Williams Partners LP is delaying the target in-service date for its Atlantic Sunrise expansion project to mid-2018, with partial service on the project starting in late 2017, it said Friday.
Williams had previously planned to begin full operation of Atlantic Sunrise -- a 1.7 Bcf/d expansion of its Transcontinental Gas Pipe Line Co. LLC (Transco) system -- by late 2017.
The Tulsa, OK-based company pointed to the revised environmental review schedule FERC released last week for the project as the reason for the delay. In an Oct. 20 filing on the Atlantic Sunrise docket [CP15-138], staff for the Federal Energy Regulatory Commission pushed back the release of the final environmental impact statement (EIS) to Dec. 30, with a final decision arriving as late as March 30, 2017 (see Shale Daily, Oct. 20).
Williams said Friday it expects to begin work on expanding the Transco mainline in mid-2017 to open up capacity running from the northern portion of system to Southeast market areas in time for the winter 2017-2018 heating season.
“Unlike other Marcellus takeaway projects, a leading advantage of Atlantic Sunrise is that through modifications to the existing Transco mainline, the project will be able to deliver a highly effective, environmentally-responsible solution to connect Pennsylvania natural gas production with markets hundreds of miles away,” Williams’ Rory Miller, senior vice president of the Atlantic-Gulf operating area, said.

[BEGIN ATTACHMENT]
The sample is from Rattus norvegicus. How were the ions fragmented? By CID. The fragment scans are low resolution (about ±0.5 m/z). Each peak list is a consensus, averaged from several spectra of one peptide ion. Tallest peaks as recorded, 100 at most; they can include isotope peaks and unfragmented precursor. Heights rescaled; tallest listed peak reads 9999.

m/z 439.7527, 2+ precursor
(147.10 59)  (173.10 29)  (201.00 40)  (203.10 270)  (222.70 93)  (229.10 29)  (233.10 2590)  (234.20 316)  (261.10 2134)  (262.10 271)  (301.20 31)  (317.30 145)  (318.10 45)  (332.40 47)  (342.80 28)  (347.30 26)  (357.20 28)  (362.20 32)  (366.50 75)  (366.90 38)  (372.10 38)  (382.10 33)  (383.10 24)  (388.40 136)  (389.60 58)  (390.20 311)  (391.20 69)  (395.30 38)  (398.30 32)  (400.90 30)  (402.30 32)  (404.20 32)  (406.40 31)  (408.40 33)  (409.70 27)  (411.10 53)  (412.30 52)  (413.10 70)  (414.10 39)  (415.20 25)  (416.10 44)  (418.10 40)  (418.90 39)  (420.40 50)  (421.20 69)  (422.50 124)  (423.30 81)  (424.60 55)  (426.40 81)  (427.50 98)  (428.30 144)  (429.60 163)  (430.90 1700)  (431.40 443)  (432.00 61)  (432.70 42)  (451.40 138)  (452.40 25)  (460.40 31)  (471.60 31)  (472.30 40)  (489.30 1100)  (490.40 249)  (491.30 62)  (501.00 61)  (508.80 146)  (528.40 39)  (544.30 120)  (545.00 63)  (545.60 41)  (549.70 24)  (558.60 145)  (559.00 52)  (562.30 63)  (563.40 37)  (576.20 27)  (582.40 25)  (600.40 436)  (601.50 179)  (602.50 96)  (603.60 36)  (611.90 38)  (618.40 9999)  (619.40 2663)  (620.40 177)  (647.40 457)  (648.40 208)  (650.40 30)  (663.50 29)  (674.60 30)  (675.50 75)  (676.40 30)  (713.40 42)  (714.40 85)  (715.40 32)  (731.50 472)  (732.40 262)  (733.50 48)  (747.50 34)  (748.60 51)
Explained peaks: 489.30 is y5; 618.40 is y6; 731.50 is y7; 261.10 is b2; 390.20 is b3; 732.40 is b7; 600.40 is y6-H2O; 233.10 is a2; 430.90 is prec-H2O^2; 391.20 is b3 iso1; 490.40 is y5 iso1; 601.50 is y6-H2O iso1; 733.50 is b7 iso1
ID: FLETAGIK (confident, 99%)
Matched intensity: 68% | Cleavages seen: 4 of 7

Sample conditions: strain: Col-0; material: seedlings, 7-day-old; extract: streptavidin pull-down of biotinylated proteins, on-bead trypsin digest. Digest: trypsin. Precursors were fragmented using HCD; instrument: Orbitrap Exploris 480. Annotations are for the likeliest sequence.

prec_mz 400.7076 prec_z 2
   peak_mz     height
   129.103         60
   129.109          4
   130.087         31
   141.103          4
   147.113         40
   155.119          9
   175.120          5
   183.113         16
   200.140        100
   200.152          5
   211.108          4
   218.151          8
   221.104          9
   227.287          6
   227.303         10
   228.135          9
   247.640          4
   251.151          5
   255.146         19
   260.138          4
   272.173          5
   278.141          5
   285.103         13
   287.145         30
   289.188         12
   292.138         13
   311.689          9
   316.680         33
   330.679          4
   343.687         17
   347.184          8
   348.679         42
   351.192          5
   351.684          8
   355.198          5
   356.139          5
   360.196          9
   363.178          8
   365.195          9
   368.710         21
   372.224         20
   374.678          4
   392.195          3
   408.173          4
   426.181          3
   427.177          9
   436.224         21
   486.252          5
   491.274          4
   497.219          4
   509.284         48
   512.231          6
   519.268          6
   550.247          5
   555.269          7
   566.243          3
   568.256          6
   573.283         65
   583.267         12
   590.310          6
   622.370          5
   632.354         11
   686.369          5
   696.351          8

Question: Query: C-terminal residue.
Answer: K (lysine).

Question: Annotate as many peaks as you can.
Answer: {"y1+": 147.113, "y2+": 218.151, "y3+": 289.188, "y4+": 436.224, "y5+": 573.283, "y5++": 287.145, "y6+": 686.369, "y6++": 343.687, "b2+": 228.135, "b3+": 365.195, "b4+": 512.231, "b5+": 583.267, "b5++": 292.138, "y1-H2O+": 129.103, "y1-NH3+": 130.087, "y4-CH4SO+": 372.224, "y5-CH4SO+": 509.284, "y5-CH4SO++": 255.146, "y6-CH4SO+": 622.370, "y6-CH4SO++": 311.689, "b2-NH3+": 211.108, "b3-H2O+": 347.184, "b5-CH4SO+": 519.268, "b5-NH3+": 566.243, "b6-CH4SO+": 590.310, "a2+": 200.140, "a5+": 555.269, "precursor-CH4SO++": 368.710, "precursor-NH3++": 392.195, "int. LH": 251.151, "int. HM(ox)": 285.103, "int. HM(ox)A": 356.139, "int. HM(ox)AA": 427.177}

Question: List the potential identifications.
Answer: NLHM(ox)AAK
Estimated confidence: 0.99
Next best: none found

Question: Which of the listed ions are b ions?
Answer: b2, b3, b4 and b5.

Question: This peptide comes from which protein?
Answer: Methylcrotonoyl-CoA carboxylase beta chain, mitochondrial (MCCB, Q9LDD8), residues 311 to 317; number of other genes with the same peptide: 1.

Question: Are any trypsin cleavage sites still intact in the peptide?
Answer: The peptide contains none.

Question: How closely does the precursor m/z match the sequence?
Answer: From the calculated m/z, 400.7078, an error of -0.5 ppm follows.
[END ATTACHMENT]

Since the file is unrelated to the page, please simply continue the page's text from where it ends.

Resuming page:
“In advance of putting the full project into service, this affords us a unique opportunity to provide a portion of service prior to completing the full project.”
The roughly $3 billion Atlantic Sunrise project aims to open up a path for constrained Marcellus Shale gas to reach markets in the Southeast through the Transco system running along the Atlantic seaboard. According to the project’s draft EIS, the expansion would include about 197.7 miles of pipeline composed of about 184 miles of new 30- and 42-inch diameter pipeline for the greenfield CPL North and CPL South segments in Pennsylvania; about 12 miles of new 36- and 42-inch diameter pipeline looping known as Chapman and Unity Loops in Pennsylvania; about three miles of 30-inch diameter replacements in Virginia; and associated compressor stations, equipment and facilities.
Earlier this month, FERC requested additional information on a pair of minor route alternatives for Atlantic Sunrise’s greenfield segments in Pennsylvania, which caused some heartburn for Williams and anchor shipper Cabot Oil & Gas Corp., whose stocks took a hit when news of the filing spread and the market began to speculate on the possibility of a delay (see Shale Daily, Oct. 14).
Cabot, which held a conference call Friday to announce its 3Q2016 results, signed up for 850 MMcf/d on Atlantic Sunrise (see related story).
FERC issued a favorable draft EIS for Atlantic Sunrise in May (see Daily GPI, May 6).